Short Sale Waiting Period Extended

Monday, August 11, 2014

The Federal National Mortgage Association, commonly known as “Fannie Mae,” is the leading source of (conventional) funding for residential mortgages in the United States. Fannie Mae recently made the decision to extend the waiting period to buy a home after a Short Sale, from 2 years to 4 years. This change goes into effect August 16, 2014.

The changes are as follows:

Before:
You could buy 2 years after the Short Sale but needed 20% down.
You could buy 4 years after the Short Sale with 10% down.

After August 16, 2014:
You must wait 4 years to buy after a Short Sale and will need 5% down.

I suppose the silver lining is that Buyers will be required to put less money down, once the waiting period has passed.

If borrowers were never late on any mortgages, including first, second and private mortgages, or any credit lines, they can buy immediately after a Short Sale when using a FHA (Federal Housing Administration) or VA (U.S. Department of Veteran Affairs) loan. However, they must be able to prove that they are not taking advantage of a declining market.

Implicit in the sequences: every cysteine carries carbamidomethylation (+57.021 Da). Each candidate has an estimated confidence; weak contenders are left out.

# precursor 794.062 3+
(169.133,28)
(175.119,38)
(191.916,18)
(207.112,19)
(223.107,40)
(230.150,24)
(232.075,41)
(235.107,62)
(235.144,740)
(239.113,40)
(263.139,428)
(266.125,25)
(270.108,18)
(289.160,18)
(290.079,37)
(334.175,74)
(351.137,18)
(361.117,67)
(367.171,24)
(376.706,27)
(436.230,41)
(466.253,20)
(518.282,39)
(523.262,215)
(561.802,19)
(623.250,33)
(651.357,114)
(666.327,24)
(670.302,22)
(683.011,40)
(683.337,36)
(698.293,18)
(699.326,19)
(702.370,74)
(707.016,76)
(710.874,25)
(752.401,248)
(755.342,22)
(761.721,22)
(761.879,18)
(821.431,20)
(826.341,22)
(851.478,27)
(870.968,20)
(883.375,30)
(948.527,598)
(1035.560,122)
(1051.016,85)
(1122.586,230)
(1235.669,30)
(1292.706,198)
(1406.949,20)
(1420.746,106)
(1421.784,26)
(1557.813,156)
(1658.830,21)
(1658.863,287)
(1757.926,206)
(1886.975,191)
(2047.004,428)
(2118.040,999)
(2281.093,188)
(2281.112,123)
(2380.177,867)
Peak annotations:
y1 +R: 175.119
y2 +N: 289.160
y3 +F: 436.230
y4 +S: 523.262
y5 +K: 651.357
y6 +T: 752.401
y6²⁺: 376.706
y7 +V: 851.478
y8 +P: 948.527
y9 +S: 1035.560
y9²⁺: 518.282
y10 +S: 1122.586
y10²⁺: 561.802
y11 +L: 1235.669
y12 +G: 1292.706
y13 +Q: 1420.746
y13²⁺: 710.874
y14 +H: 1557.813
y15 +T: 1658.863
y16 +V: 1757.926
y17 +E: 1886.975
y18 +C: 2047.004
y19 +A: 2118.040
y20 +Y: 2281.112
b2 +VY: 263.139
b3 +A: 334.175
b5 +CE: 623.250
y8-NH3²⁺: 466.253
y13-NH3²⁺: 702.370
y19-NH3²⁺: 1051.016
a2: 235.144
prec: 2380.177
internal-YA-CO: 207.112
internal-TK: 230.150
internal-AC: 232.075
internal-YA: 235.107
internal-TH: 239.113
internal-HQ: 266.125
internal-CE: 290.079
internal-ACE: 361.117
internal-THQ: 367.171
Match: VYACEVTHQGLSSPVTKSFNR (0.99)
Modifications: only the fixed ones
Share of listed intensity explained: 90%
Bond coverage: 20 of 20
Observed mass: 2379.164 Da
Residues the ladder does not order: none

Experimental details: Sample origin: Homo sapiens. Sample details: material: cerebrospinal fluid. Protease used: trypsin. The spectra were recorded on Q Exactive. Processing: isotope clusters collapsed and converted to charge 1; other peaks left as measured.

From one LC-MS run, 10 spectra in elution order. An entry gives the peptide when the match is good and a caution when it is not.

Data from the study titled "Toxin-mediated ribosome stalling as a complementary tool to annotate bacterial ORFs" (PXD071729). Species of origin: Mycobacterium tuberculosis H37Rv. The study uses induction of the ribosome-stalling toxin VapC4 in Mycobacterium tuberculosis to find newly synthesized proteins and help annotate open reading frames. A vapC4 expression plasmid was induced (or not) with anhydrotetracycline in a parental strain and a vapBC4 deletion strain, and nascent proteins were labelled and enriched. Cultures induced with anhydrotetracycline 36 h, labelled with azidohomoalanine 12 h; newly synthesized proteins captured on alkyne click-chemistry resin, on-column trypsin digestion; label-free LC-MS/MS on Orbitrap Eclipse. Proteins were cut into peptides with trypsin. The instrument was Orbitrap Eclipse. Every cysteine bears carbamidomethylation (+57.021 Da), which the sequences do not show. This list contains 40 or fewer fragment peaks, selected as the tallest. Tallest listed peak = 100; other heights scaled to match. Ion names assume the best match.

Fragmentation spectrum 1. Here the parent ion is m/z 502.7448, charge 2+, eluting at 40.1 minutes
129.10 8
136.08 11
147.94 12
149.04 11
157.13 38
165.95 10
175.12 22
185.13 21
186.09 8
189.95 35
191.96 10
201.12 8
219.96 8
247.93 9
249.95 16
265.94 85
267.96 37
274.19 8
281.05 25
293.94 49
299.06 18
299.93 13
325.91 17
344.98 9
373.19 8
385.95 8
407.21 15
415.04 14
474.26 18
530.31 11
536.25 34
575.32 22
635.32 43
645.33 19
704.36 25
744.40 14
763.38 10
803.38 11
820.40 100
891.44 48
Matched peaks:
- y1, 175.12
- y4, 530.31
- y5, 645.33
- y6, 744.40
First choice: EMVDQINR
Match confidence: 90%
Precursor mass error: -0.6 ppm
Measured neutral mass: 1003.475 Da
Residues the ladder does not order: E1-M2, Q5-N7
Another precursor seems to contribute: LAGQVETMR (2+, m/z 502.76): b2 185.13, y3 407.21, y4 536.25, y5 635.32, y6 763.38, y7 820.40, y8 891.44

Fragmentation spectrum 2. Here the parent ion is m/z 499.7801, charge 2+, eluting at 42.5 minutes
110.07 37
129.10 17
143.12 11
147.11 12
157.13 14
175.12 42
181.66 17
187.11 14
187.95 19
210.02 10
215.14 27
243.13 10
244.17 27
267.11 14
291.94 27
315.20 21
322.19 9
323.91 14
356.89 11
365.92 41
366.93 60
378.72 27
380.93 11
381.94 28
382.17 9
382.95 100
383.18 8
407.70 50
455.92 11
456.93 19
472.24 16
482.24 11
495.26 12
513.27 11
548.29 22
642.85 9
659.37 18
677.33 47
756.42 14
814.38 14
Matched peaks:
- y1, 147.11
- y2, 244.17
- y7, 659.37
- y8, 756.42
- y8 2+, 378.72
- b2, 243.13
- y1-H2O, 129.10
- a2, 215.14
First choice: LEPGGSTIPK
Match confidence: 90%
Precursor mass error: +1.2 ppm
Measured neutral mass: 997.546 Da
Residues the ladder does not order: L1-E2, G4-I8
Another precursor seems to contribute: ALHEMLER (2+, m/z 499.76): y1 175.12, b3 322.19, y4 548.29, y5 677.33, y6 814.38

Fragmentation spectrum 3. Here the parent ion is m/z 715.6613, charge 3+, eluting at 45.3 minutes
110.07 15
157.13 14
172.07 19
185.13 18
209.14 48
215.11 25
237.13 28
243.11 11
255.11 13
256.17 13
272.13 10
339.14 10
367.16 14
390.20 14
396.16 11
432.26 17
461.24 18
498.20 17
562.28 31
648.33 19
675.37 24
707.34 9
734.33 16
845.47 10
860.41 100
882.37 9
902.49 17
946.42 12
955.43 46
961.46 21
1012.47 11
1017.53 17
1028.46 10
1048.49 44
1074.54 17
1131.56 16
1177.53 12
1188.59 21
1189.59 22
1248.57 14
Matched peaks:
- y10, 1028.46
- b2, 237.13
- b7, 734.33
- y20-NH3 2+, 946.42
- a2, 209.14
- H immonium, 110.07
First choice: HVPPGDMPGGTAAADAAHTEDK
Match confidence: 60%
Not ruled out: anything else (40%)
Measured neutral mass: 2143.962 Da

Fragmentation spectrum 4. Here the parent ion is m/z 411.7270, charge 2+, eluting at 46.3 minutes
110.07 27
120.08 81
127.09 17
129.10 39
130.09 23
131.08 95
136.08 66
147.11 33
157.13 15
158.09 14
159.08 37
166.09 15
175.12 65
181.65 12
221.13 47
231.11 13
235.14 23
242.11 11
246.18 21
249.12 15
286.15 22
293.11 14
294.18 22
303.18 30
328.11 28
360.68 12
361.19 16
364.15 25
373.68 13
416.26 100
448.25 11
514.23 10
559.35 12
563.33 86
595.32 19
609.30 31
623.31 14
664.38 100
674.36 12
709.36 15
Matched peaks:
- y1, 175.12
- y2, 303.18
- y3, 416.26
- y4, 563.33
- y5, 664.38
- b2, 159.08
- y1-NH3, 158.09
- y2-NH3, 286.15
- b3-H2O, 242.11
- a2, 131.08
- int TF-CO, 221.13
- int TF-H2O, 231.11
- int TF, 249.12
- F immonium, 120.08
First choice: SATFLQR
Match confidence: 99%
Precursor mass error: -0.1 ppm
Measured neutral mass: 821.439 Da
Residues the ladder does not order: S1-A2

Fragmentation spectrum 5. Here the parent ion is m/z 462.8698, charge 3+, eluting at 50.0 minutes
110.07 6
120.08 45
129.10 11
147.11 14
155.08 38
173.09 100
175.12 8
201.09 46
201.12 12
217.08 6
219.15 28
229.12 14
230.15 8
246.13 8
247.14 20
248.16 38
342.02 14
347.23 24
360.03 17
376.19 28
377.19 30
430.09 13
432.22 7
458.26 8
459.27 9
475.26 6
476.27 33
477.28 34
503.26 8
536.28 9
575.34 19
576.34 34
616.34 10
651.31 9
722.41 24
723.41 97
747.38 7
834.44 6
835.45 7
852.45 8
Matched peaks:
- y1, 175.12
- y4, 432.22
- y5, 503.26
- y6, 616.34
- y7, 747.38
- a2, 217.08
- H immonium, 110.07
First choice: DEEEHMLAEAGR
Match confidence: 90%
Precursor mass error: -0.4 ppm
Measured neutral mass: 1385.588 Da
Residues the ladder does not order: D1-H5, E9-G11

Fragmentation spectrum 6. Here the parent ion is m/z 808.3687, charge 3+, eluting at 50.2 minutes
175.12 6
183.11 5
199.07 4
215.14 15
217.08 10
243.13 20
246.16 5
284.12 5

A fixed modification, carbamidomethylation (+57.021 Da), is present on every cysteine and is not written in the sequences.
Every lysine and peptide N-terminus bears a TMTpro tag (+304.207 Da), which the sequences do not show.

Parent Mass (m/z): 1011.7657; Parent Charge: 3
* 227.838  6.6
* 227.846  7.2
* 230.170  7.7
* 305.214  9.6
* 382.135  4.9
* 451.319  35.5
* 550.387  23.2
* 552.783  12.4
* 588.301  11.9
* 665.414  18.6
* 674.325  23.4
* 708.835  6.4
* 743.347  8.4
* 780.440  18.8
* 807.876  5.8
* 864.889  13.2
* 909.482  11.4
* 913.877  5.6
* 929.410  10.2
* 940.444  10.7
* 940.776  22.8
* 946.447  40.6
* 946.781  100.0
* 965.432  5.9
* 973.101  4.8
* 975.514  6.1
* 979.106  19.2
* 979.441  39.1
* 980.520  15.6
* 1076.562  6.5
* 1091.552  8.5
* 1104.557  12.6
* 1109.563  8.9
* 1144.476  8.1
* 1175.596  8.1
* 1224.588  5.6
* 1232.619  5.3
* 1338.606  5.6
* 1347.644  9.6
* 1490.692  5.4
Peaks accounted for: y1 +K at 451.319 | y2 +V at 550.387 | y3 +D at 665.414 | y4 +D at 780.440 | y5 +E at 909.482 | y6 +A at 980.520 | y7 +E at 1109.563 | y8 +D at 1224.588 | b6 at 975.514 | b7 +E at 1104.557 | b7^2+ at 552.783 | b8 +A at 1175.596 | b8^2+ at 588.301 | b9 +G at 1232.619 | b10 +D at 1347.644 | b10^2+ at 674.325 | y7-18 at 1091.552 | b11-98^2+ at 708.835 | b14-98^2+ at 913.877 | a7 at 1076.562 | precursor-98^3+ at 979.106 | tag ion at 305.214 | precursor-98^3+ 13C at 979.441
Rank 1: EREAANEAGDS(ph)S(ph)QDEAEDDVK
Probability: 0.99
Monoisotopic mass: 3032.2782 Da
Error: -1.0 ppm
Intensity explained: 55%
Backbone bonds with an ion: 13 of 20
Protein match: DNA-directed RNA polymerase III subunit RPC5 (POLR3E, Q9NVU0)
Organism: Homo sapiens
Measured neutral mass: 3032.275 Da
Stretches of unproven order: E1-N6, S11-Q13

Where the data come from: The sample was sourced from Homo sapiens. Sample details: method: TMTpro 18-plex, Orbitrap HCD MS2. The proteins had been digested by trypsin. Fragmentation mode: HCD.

One side note: Fannie Mae will still qualify borrowers to buy after a two year waiting period, if, they can put at least 10% down and have acceptable extenuating circumstances that can be documented. On fanniemae.com, extenuating circumstances are defined as:

“Nonrecurring events that are beyond the borrower’s control that result in a sudden, significant, and prolonged reduction in income or a catastrophic increase in financial obligations.

If a borrower claims that derogatory information is the result of extenuating circumstances, the lender must substantiate the borrower’s claim. Examples of documentation that can be used to support extenuating circumstances include documents that confirm the event (such as a copy of a divorce decree, medical reports or bills, notice of job layoff, job severance papers, etc.) and documents that illustrate factors that contributed to the borrower’s inability to resolve the problems that resulted from the event (such as a copy of insurance papers or claim settlements, property listing agreements, lease agreements, tax returns (covering the periods prior to, during, and after a loss of employment), etc.).

The lender must obtain a letter from the borrower explaining the relevance of the documentation. The letter must support the claims of extenuating circumstances, confirm the nature of the event that led to the bankruptcy or foreclosure-related action, and illustrate the borrower had no reasonable options other than to default on their financial obligations.”

Source: https://www.fanniemae.com/content/guide/selling/b3/5.3/08.html Accessed. August 11, 2014.